Journalist Nedim Şener's lawyers objected to a court decision that sent the journalist to prison. In their 20-page petition, the lawyers responded to claims by prosecutors and said there were no grounds to arrest Şener.

"We could not learn the 'restriction decision,' the file number and the date, all of this has hampered the right to defense," the lawyers said in their petition. "But the contents of some phone conversations that were not shown to us."

"All the 23 phone conversations except one were made in 2009," the petition read. "The investigation into our client was launched in 2010, so the tapping minutes, which were given as a reason for arresting Şener, are 'illegal evidence.'"



The European Parliament adopted a report about Turkey with a majority vote and expressed its concern about the freedom of press in Turkey. The European Parliament said the arrests of prominent journalists, including Nedim Şener and Ahmet Şık, might weaken the credibility of the judges in Turkey.

The parliament's report expressed concern over lengthy pre-trial detention periods and re-emphasized the need for an efficient and fair process for suspects. The report also stressed that Turkey could be a source of inspiration for the Arab world as a secular democracy that is overwhelmingly Muslim.



Blocking defendants in the Ergenekon coup-plot case from seeing "secret evidence" against them violates their rights to legal defense and a fair trial, defense lawyers have said in the wake the recent detentions of journalists.

"If a lawyer is about to make a defense, they should see everything related to the accusations and prepare the defense accordingly. If they are not given access to some ofthe evidence, they cannot make a proper defense," said Professor Hakan Hakeri, the dean of the law school at 19 Mayıs University.

"The principle of 'equality of arms' means both the defense counsel and the prosecution have equal rights. In other words, if a prosecutor has information and documents with which to accuse a suspect, the defense counsel should also have the same information and documents," said criminal lawyer Tuncer Özyavuz.

"Under the secrecy decision, prosecutors have full authority over the evidence file and defense lawyers have none. Everything is under the prosecutor's control," Özyavuz added. "The prosecutor reads the document, but does not allow it to be inspected. That is a restriction of the defense."

According to Özyavuz, the use of "secret evidence" violates Article 6 of the European Convention on Human Rights, which guarantees the right to a fair trial.

Certain files in the alleged coup-plot case, which has recently seen the arrests of reporters Nedim Şener and Ahmet Şık and the detention of other journalists, have been deemed subject to a "decision of restriction" that keeps them from being made available to the defense. The regulation is a part of Article 153 in the Criminal Procedure Code.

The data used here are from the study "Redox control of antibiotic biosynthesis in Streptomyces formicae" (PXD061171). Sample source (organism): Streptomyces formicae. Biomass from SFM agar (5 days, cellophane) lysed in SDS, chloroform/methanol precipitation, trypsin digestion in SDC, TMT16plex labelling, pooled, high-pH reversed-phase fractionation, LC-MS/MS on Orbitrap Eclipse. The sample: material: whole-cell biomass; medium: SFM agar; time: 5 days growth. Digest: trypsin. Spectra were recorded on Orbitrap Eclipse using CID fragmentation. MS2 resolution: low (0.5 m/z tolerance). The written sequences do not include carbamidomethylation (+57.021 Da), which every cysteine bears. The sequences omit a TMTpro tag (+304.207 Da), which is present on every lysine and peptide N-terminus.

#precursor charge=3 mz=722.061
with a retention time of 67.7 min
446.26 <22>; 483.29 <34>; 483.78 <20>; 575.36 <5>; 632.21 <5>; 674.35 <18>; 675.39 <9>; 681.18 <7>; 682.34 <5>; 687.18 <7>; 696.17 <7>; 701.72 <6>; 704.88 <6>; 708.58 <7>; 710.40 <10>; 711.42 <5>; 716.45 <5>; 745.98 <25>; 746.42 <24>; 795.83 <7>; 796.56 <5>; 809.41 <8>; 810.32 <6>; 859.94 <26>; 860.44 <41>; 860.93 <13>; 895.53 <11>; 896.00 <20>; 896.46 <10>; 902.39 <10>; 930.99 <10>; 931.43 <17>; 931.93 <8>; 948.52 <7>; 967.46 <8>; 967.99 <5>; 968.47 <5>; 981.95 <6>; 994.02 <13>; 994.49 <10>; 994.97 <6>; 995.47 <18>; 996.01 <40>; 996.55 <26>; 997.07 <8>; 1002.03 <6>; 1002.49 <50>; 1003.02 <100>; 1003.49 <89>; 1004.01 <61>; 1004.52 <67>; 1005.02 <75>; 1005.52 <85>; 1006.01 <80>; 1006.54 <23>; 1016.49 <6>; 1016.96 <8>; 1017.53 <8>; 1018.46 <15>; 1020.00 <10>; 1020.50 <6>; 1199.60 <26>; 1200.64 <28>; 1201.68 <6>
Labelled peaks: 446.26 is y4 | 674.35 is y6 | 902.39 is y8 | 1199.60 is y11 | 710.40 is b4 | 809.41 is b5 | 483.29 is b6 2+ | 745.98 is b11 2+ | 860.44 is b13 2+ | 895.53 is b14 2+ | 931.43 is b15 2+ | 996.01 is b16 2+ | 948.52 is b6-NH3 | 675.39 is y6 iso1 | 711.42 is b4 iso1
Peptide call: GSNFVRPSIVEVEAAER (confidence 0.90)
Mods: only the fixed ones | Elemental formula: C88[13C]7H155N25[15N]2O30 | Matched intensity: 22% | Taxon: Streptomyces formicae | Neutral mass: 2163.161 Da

Violation of European convention

"If a secret decision is necessary, one could be made. However, the right to defense should not be subject to restriction," said Rıza Türmen, a former member of the European Court of Human Rights. "A defendant's lawyer should be able to see and inspect all necessary documents to prepare for the defense. Lawyers should also be able to examine the evidence files in order to raise objections to the pre-trial detention."

Saying that the European court's decisions on the matter are "very clear," Türmen said. Blocking defense lawyers from inspecting evidence at the questioning and deposition phase violates Articles 4 and 5 of the European Convention on Human Rights, which covers the right to raise objections to an arrest. Restrictions made later could violate the right to a fair trial and equal treatment for both the defense and the prosecution, Türmen said.

Ergenekon is an alleged ultranationalist shadowy gang accused of planning to topple the government by staging a coup, initially by spreading chaos and mayhem.

Lawyers noted, however, that there could be legitimate reasons for restricting evidence at different phases of an investigation. "Allowing a suspect or lawyer to have access to all evidence during the investigation process – the collection of evidence phase – could lead to the spoiling of evidence," Hakeri said. "In this case, a legitimate decision of restriction could be reached according to the criminal code of Turkey."

Precedents set by the European Court of Human Rights allow restriction decisions to be made "only if concrete incidents make it necessary," according to Professor Ersan Şen from the School of Law at Istanbul University.

"However, if the suspect has been taken into custody already, you cannot make restrictions only by mentioning the type of crime. You have to allow the defense counsel and the suspect access to the evidence for the arrest," Şen said. "In other words, you can hide evidence from the press or the public, but not from the suspect or the defense counsel."

According to Professor Metin Feyzioğlu, the president of the Ankara Bar Association, the European Court of Human Rights allows for a defendant to be subject to a decision of restriction for no more than 30 days. "Beyond that, according to the court, it is a serious violation of the right to a fair trial," Feyzioğlu said.



The European Parliament has adopted a resolution on Turkey's progress toward joining the European Union, written by rapporteur Ria Oomen-Ruijten of the Netherlands. The parliament also decided to establish a delegation to follow the trial of journalists Nedim Şener and Ahmet Şık, who were arrested as part of the Ergenekon probe.



The Turkish Foreign Ministry said the European Parliament's report contained elements that contradicted reality and that could not be accepted. "We can see that a few members of parliament from certain countries have acted with internal political concerns at the risk of ignoring the European Union's interests," a Foreign Ministry statement read.